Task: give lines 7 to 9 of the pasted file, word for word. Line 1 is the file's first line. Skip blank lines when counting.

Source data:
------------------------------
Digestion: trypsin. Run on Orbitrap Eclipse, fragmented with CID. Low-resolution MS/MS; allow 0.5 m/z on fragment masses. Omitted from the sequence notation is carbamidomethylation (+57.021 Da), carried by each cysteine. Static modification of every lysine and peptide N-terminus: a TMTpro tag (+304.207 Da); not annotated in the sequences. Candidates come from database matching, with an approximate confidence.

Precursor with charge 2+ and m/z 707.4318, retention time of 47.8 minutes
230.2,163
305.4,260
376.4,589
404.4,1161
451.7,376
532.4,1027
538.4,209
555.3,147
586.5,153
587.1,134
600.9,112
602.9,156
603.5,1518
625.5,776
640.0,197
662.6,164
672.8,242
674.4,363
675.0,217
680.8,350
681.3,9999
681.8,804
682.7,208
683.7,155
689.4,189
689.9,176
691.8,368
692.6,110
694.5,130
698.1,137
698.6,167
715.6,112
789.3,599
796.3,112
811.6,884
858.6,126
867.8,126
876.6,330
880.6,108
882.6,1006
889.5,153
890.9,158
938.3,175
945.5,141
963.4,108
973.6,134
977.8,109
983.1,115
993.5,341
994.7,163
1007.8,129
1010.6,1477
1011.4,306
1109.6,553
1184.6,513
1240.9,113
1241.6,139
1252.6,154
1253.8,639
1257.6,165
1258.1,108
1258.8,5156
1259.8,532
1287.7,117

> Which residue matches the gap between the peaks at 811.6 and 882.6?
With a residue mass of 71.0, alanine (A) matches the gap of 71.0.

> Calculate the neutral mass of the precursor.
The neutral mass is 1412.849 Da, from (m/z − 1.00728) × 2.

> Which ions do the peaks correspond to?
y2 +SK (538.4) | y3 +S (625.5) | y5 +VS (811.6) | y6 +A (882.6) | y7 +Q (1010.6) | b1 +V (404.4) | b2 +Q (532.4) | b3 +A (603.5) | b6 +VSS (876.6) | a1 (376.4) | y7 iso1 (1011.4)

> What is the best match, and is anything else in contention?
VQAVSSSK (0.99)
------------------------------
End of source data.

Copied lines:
451.7,376
532.4,1027
538.4,209